Even before Hurricanes Irma and María slammed into Puerto Rico, mental health was a widespread issue on the island.
“You don’t need a natural disaster to feel stressed,” said Nancy Ruiz, one of the facilitators of Puerto Rico’s Center for Mind-Body Medicine. “Everyday problems accumulate as we carry on, and our bodies, like a glass full of water, continue to tolerate it until one day it overflows.”
Those existing concerns, combined with two destructive hurricanes, put a significant strain on Puerto Ricans’ mental health.
For the past 27 years, the Center for Mind-Body Medicine has been working with communities around the globe to address population-wide psychological trauma. In Hurricane María’s deadly wake, they turned to helping Puerto Rico’s population learn self-care techniques designed to increase their resilience and help them heal – with help from Direct Relief and the pharmaceutical company AbbVie.
In 2019, Direct Relief awarded a grant of more than $160,000, funded by AbbVie, to the Center for Mind-Body Medicine. The grant allowed them to implement Post-Hurricane Healing for Puerto Rico, an island-wide program designed to address the psychological tolls of Hurricanes Irma and María.
A Ripple Effect
The program uses a “train-the-trainer model,” coaching mental health professionals, community leaders, teachers, and others in techniques for meditation, guided imagery, movement, journal writing, and breathing exercises.
These techniques helped community leaders to deal with their own trauma and stress – and then to pass those skills along to their students. The hope is to cause a ripple effect in the communities they serve, increasing resilience and healing on a larger scale.
Dulce del Río Pineda, one of the center’s facilitators, works out of her hometown of Culebra. She’s done similar trainings, but said that one element of the Center for Mind-Body Medicine is unique: “It provides you with knowledge that not only empowers you, but also as a member of your community you can contribute to empower other individuals as well.”
Kids, Parents, and Veterans
Ruiz, a psychologist, has previously worked with Puerto Rico’s Department of Health, offering trainings to faculty in several of the island’s schools. “They were in awe when we practiced the techniques with them, and they wanted everyone to learn those techniques,” she said.
Currently, she is working at the Vimenti School, the first public charter school on the island, located at the Ernesto Ramos Antonini community, which houses a high-risk demographic. She is working to implement and teach mind-body skills to faculty, students, and parents.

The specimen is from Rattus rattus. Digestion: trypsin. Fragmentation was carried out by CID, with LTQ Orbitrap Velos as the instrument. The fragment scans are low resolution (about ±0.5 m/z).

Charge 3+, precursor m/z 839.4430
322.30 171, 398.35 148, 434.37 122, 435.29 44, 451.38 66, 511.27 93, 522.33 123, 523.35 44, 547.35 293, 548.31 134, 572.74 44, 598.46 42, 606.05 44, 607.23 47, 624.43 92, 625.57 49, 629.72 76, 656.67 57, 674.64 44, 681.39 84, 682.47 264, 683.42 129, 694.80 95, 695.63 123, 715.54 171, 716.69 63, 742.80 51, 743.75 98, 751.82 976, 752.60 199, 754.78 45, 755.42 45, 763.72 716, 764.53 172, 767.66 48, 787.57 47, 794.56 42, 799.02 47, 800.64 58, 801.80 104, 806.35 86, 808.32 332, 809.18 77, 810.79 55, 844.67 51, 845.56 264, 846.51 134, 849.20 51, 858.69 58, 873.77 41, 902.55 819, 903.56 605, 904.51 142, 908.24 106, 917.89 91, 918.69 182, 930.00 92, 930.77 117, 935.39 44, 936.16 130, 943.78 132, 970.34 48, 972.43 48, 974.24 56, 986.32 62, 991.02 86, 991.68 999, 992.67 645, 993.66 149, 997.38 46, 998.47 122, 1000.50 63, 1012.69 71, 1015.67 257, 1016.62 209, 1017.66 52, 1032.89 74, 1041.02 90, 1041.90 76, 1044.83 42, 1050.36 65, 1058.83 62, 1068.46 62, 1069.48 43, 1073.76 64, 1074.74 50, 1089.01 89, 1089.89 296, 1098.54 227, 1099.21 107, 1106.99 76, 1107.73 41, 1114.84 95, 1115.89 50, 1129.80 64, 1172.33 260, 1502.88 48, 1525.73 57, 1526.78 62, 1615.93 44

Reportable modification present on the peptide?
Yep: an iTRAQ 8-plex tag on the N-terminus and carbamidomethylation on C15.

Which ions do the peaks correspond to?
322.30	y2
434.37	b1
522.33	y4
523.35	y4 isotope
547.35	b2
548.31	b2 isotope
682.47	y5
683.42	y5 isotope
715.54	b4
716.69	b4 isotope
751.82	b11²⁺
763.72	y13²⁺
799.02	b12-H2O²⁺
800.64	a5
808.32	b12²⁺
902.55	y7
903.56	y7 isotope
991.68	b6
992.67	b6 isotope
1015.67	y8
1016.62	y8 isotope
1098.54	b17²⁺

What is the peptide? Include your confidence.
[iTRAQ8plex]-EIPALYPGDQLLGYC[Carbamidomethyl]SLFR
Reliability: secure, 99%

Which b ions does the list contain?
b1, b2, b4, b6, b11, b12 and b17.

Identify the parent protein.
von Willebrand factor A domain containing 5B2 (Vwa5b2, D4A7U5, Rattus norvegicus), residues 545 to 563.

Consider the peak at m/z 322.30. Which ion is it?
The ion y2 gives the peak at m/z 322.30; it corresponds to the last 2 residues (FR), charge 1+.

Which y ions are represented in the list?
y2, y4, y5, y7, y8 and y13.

Working with parents is essential, Ruiz said. Kids can develop all the necessary skills to deal with their emotions, but if they’re heading back home to a toxic environment, those skills might not help much.
Del Río Pineda has worked with Head Start, an early childhood development program, for the last 20 years. After learning the mind-body skills, she began implementing them with the kids in Culebra. She modifies the trainings for young children – for example, using well-known children’s songs as the basis for breathing exercises, so that they’ll remember how to do them.
The Veterans’ Hospital in Puerto Rico also benefits from the program. Tina Fischer, a senior program manager at the Center, explained that the hospital sees a lot of post-traumatic stress, and using techniques such as drawing and meditation are “building that resilience, giving [veterans] the tools they need to get through a sleepless night or stress at work.”
New Disasters, New Challenges
The Post-Hurricane Healing Program was designed, in part, to prepare people traumatized by past disasters for future emergencies. Trainers just weren’t expecting the island to encounter a new disaster so quickly.
But in early 2020, Puerto Rico faced a series of large-scale earthquakes that affected the southern and southwestern regions of the island. Houses were destroyed, medical care was disrupted, and the experience proved traumatic for many.
Center trainees responded by visiting shelters to offer workshops to people in the hardest-hit areas of the island, including Guayanilla, Guánica, and Ponce.
“[Kids] needed those moments of calmness. They didn’t have their homes,” said Ruiz, who worked with displaced children in the shelters. “We combined the skills with play to work with children.”
Shortly after, the Covid-19 pandemic, another kind of disaster, brought new challenges. As people remained in their houses, facilitators knew they had to come up with creative ways to continue providing much-needed skills to face this new emergency.
Many of them began offering self-care and meditation workshops online to reach as many people as possible, since they knew the public health emergency was taking a toll on people’s emotional health. Ruiz said she worked with teachers and parents who felt overwhelmed when working with virtual learning.
For Ruiz, the benefits of this program are countless. “It’s very nice to see that this applies to kids, grownups, and teachers. Everyone learns something, everyone heals in their own time and in their own way,” she said.